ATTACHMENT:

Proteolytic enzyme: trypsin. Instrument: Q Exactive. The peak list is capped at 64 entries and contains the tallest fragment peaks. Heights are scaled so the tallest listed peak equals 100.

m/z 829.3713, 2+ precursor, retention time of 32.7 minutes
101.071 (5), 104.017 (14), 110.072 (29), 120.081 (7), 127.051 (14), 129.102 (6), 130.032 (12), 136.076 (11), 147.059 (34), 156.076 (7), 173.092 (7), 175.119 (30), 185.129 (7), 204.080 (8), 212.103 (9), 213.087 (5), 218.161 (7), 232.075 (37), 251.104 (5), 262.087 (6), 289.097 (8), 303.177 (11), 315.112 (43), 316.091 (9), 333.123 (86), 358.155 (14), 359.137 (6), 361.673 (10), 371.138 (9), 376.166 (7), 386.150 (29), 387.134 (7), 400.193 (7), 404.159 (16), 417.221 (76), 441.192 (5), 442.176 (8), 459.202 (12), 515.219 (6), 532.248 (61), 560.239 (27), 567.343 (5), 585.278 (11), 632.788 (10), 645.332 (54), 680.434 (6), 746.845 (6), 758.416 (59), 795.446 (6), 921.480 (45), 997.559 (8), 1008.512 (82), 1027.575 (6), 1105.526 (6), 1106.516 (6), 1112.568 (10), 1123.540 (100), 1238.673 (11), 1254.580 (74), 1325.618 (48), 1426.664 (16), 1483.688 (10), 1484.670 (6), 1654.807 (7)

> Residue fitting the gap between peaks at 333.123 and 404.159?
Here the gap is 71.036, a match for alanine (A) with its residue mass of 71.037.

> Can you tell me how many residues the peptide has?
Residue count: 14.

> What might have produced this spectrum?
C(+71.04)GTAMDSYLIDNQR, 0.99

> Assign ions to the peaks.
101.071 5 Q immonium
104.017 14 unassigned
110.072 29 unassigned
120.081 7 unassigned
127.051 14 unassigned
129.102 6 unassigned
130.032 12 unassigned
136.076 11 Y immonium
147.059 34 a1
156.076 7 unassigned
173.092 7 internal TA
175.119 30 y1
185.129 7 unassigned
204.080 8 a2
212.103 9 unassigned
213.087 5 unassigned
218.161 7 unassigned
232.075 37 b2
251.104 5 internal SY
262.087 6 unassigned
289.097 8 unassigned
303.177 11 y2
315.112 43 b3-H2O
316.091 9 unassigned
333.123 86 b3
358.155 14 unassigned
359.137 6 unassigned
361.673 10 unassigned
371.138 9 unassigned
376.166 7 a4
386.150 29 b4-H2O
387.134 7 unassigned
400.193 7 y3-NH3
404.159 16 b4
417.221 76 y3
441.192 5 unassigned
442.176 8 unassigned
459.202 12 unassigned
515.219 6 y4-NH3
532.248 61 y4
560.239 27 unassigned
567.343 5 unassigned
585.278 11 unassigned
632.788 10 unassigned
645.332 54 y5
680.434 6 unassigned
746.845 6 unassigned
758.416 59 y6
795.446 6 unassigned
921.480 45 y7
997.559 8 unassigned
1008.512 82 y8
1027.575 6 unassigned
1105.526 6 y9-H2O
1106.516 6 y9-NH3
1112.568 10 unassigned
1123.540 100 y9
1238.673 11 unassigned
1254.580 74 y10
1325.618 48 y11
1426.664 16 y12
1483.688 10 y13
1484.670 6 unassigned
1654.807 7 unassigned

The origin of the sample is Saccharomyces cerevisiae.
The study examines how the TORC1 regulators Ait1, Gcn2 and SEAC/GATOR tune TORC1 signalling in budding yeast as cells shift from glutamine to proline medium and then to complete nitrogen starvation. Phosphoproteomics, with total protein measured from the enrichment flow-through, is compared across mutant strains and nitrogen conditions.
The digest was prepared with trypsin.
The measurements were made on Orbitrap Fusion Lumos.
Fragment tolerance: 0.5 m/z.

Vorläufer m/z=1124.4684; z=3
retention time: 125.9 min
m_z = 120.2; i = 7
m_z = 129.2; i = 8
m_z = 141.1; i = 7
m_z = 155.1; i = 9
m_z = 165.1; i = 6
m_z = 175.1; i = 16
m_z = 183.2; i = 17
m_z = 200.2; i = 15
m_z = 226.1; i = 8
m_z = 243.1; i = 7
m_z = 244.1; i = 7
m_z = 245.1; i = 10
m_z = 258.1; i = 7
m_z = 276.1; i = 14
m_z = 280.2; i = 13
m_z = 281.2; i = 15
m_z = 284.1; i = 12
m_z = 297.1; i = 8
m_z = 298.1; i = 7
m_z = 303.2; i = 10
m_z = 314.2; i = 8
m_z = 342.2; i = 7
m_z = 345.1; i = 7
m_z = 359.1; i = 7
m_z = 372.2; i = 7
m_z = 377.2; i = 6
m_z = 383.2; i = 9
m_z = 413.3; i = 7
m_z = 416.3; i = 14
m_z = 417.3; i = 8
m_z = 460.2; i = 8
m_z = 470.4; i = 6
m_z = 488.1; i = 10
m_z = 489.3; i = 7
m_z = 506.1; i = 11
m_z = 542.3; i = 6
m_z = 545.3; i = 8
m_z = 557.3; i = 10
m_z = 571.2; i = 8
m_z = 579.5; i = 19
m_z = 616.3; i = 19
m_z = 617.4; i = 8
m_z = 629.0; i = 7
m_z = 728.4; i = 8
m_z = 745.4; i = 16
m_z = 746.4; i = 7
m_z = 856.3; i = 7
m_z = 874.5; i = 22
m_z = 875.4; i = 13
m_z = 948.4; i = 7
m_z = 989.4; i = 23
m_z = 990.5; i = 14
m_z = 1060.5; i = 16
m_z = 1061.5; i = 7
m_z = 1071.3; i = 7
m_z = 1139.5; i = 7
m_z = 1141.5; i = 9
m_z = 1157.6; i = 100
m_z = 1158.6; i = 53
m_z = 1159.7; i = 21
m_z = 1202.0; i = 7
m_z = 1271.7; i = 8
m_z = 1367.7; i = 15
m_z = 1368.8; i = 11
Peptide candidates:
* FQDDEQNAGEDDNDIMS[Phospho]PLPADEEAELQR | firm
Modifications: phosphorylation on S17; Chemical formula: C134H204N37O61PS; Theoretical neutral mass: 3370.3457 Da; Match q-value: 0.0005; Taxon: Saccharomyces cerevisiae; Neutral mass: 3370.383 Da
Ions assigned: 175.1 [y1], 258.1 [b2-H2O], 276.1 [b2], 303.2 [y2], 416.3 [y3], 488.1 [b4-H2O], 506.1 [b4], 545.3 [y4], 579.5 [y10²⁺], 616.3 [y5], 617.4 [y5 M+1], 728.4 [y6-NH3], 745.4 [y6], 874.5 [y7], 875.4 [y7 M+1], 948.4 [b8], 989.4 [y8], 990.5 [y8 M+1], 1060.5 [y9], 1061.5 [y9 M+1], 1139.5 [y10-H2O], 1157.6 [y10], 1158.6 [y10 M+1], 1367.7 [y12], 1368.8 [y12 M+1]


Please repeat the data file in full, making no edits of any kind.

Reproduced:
Proteolytic enzyme: trypsin. Instrument: Q Exactive. The peak list is capped at 64 entries and contains the tallest fragment peaks. Heights are scaled so the tallest listed peak equals 100.

m/z 829.3713, 2+ precursor, retention time of 32.7 minutes
101.071 (5), 104.017 (14), 110.072 (29), 120.081 (7), 127.051 (14), 129.102 (6), 130.032 (12), 136.076 (11), 147.059 (34), 156.076 (7), 173.092 (7), 175.119 (30), 185.129 (7), 204.080 (8), 212.103 (9), 213.087 (5), 218.161 (7), 232.075 (37), 251.104 (5), 262.087 (6), 289.097 (8), 303.177 (11), 315.112 (43), 316.091 (9), 333.123 (86), 358.155 (14), 359.137 (6), 361.673 (10), 371.138 (9), 376.166 (7), 386.150 (29), 387.134 (7), 400.193 (7), 404.159 (16), 417.221 (76), 441.192 (5), 442.176 (8), 459.202 (12), 515.219 (6), 532.248 (61), 560.239 (27), 567.343 (5), 585.278 (11), 632.788 (10), 645.332 (54), 680.434 (6), 746.845 (6), 758.416 (59), 795.446 (6), 921.480 (45), 997.559 (8), 1008.512 (82), 1027.575 (6), 1105.526 (6), 1106.516 (6), 1112.568 (10), 1123.540 (100), 1238.673 (11), 1254.580 (74), 1325.618 (48), 1426.664 (16), 1483.688 (10), 1484.670 (6), 1654.807 (7)

> Residue fitting the gap between peaks at 333.123 and 404.159?
Here the gap is 71.036, a match for alanine (A) with its residue mass of 71.037.

> Can you tell me how many residues the peptide has?
Residue count: 14.

> What might have produced this spectrum?
C(+71.04)GTAMDSYLIDNQR, 0.99

> Assign ions to the peaks.
101.071 5 Q immonium
104.017 14 unassigned
110.072 29 unassigned
120.081 7 unassigned
127.051 14 unassigned
129.102 6 unassigned
130.032 12 unassigned
136.076 11 Y immonium
147.059 34 a1
156.076 7 unassigned
173.092 7 internal TA
175.119 30 y1
185.129 7 unassigned
204.080 8 a2
212.103 9 unassigned
213.087 5 unassigned
218.161 7 unassigned
232.075 37 b2
251.104 5 internal SY
262.087 6 unassigned
289.097 8 unassigned
303.177 11 y2
315.112 43 b3-H2O
316.091 9 unassigned
333.123 86 b3
358.155 14 unassigned
359.137 6 unassigned
361.673 10 unassigned
371.138 9 unassigned
376.166 7 a4
386.150 29 b4-H2O
387.134 7 unassigned
400.193 7 y3-NH3
404.159 16 b4
417.221 76 y3
441.192 5 unassigned
442.176 8 unassigned
459.202 12 unassigned
515.219 6 y4-NH3
532.248 61 y4
560.239 27 unassigned
567.343 5 unassigned
585.278 11 unassigned
632.788 10 unassigned
645.332 54 y5
680.434 6 unassigned
746.845 6 unassigned
758.416 59 y6
795.446 6 unassigned
921.480 45 y7
997.559 8 unassigned
1008.512 82 y8
1027.575 6 unassigned
1105.526 6 y9-H2O
1106.516 6 y9-NH3
1112.568 10 unassigned
1123.540 100 y9
1238.673 11 unassigned
1254.580 74 y10
1325.618 48 y11
1426.664 16 y12
1483.688 10 y13
1484.670 6 unassigned
1654.807 7 unassigned

The origin of the sample is Saccharomyces cerevisiae.
The study examines how the TORC1 regulators Ait1, Gcn2 and SEAC/GATOR tune TORC1 signalling in budding yeast as cells shift from glutamine to proline medium and then to complete nitrogen starvation. Phosphoproteomics, with total protein measured from the enrichment flow-through, is compared across mutant strains and nitrogen conditions.
The digest was prepared with trypsin.
The measurements were made on Orbitrap Fusion Lumos.
Fragment tolerance: 0.5 m/z.

Vorläufer m/z=1124.4684; z=3
retention time: 125.9 min
m_z = 120.2; i = 7
m_z = 129.2; i = 8
m_z = 141.1; i = 7
m_z = 155.1; i = 9
m_z = 165.1; i = 6
m_z = 175.1; i = 16
m_z = 183.2; i = 17
m_z = 200.2; i = 15
m_z = 226.1; i = 8
m_z = 243.1; i = 7
m_z = 244.1; i = 7
m_z = 245.1; i = 10
m_z = 258.1; i = 7
m_z = 276.1; i = 14
m_z = 280.2; i = 13
m_z = 281.2; i = 15
m_z = 284.1; i = 12
m_z = 297.1; i = 8
m_z = 298.1; i = 7
m_z = 303.2; i = 10
m_z = 314.2; i = 8
m_z = 342.2; i = 7
m_z = 345.1; i = 7
m_z = 359.1; i = 7
m_z = 372.2; i = 7
m_z = 377.2; i = 6
m_z = 383.2; i = 9
m_z = 413.3; i = 7
m_z = 416.3; i = 14
m_z = 417.3; i = 8
m_z = 460.2; i = 8
m_z = 470.4; i = 6
m_z = 488.1; i = 10
m_z = 489.3; i = 7
m_z = 506.1; i = 11
m_z = 542.3; i = 6
m_z = 545.3; i = 8
m_z = 557.3; i = 10
m_z = 571.2; i = 8
m_z = 579.5; i = 19
m_z = 616.3; i = 19
m_z = 617.4; i = 8
m_z = 629.0; i = 7
m_z = 728.4; i = 8
m_z = 745.4; i = 16
m_z = 746.4; i = 7
m_z = 856.3; i = 7
m_z = 874.5; i = 22
m_z = 875.4; i = 13
m_z = 948.4; i = 7
m_z = 989.4; i = 23
m_z = 990.5; i = 14
m_z = 1060.5; i = 16
m_z = 1061.5; i = 7
m_z = 1071.3; i = 7
m_z = 1139.5; i = 7
m_z = 1141.5; i = 9
m_z = 1157.6; i = 100
m_z = 1158.6; i = 53
m_z = 1159.7; i = 21
m_z = 1202.0; i = 7
m_z = 1271.7; i = 8
m_z = 1367.7; i = 15
m_z = 1368.8; i = 11
Peptide candidates:
* FQDDEQNAGEDDNDIMS[Phospho]PLPADEEAELQR | firm
Modifications: phosphorylation on S17; Chemical formula: C134H204N37O61PS; Theoretical neutral mass: 3370.3457 Da; Match q-value: 0.0005; Taxon: Saccharomyces cerevisiae; Neutral mass: 3370.383 Da
Ions assigned: 175.1 [y1], 258.1 [b2-H2O], 276.1 [b2], 303.2 [y2], 416.3 [y3], 488.1 [b4-H2O], 506.1 [b4], 545.3 [y4], 579.5 [y10²⁺], 616.3 [y5], 617.4 [y5 M+1], 728.4 [y6-NH3], 745.4 [y6], 874.5 [y7], 875.4 [y7 M+1], 948.4 [b8], 989.4 [y8], 990.5 [y8 M+1], 1060.5 [y9], 1061.5 [y9 M+1], 1139.5 [y10-H2O], 1157.6 [y10], 1158.6 [y10 M+1], 1367.7 [y12], 1368.8 [y12 M+1]